Stuart Ward Stars in 'Once' at the Kennedy Center
On the Kennedy Center Eisenhower Theater’s stage, it’s not that easy to spot Stuart Ward among the crowd of musicians milling around with audience members on a set that very effectively imitates a Dublin pub. He’s in there somewhere among the crowd of fiddle players and violinists, the accordion player, the red-headed woman, the big publican and the assorted audience members who’ve braved it out and come waltzing on stage for the half hour or so prior to the start of “Once,” the Tony-Award winning musical having a road stop here through Aug. 16.
You’ll recognize him soon enough—he’s the guy, playing the “guy” part in this sweet, big-hearted but oddly un-sentimental show about a guy named just “guy,” love-lorn and locked up with his music, and a girl named “girl”, a spritely, blonde, optimistic Czech émigré and single mother who has inspiration written all over her, and how they connect through music surrounded by an endearing group of eccentrics and regular folks blissfully playing and making music through the course of things.
The minute Ward, with that rugged-sensitive two-day beard handsome-but-shy look, picks up a guitar, you, and the rest of the people in the play notice him. That guitar is “guy’s” connection to the world and his own heart and that of the audience’s, and, as in the course of things, the “girl’s” heart, too.
And from then on, you’re in their world, and the fact that half of the characters somewhat disconcertingly are from Prague seems perfectly natural, and that the “guy” and the “girl” should start to have feelings toward each other. That’s as natural as having a Guinness in a bar with similar, fizzy-feel-good results.
And that Ward should be at home with a guitar is pretty natural too. “I’ve been playing guitar since I was six,” Ward says in a telephone interview with The Georgetowner. “I’ve been doing that since seems like most my life." On stage, the Englishman drifts easily into an Irish accent, and a little bit of a lilt remains over the phone.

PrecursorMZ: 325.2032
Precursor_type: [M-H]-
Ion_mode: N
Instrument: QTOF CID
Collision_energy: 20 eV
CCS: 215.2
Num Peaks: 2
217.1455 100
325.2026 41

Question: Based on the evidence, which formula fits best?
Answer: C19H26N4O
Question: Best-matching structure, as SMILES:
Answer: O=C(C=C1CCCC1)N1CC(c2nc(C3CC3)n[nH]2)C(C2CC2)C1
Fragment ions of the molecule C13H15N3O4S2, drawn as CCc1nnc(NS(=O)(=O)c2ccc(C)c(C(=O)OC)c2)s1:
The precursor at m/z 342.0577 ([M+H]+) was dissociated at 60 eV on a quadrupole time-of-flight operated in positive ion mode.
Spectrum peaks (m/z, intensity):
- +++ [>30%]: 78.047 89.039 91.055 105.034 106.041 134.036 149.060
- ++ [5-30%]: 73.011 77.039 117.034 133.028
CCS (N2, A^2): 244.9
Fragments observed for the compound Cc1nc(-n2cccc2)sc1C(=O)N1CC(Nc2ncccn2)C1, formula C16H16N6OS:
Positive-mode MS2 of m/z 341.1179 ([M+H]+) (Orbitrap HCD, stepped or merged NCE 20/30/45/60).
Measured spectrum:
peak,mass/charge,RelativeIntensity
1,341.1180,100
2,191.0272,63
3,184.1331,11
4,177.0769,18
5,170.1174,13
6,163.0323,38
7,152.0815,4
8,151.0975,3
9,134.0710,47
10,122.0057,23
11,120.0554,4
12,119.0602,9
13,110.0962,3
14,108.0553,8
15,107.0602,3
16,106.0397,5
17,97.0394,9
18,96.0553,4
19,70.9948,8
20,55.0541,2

Ward, who plays guitar for English rock legend Sir Cliff Richard, tried out for “Once”—formerly a cult independent small film turned into a West End musical-cum-Broadway musical—and was an understudy. “I got to go on a few times, but mostly I watched and waited and learned, and it was such a phenomenal show, so new and different.” When the national show was starting up, he was asked to take over the lead “boy” part in a show that won a ton of Tonys.
“It’s something very special that happens here,” he says. “There are actually a few shows like that in England, with that kind of music and process, musicians playing parts, they’re organic. Ask me, I think it’s the coming thing—there’s so much more room for the audience to react and even participate, this thing of being able to go up on the stage before and during intermission.”
“I love the music in this show, playing the tunes, singing the parts,” Ward said. He feels connected to the part of “guy.” Ward says, “He’s a little locked up and expresses himself with the music, that’s how he shows his emotions, and I guess I’m a little, a lot like that myself.” He says his co-star, Dani De Waal is “a gift," adding, "She’s such a natural, it’s just so easy to work with her.”
This seems to true of almost all of the characters—there isn’t a one that doesn’t grab an instrument at one time or another, even the banker from Cork, who works up a pretty mean cello.
“The music’s a lot of things—there’s traditional—and non-traditional Irish music, folk music, thumping rock music, ballads, and somewhere in the audience, there’s something for someone.”
He loves touring. “I feel like I’m really seeing America,” he said. “It’s a lovely country, so varied, so generous.”
A natural actor, he becomes something else when he sings. “I have a musical career, so that’s a thing I’m passionate about." He has a CD out called “Pictures.”
To watch him—and De Waal—perform the Oscar-winning song “Falling Slowly” is to see Ward take hold of himself. It’s like something pure coming out of his heart, a heart slowly filling up and sprouting wings musically.
If you check him out on YouTube, you can see that he takes to American roots naturally, by way of the tribe of Celts and Liverpool.
There’s a black and white video with Ward in the famous Sun Studios, picking up a guitar, surrounded by portraits of Jerry Lee Lewis and Elvis, reaching all the pain and sorrow, the high notes, the heart of Roy Orbison’s “dreams.” He seems in the midst of rock and roll, the South’s Blues, all at home. As he is on stage, and not just “Once” in “Once”.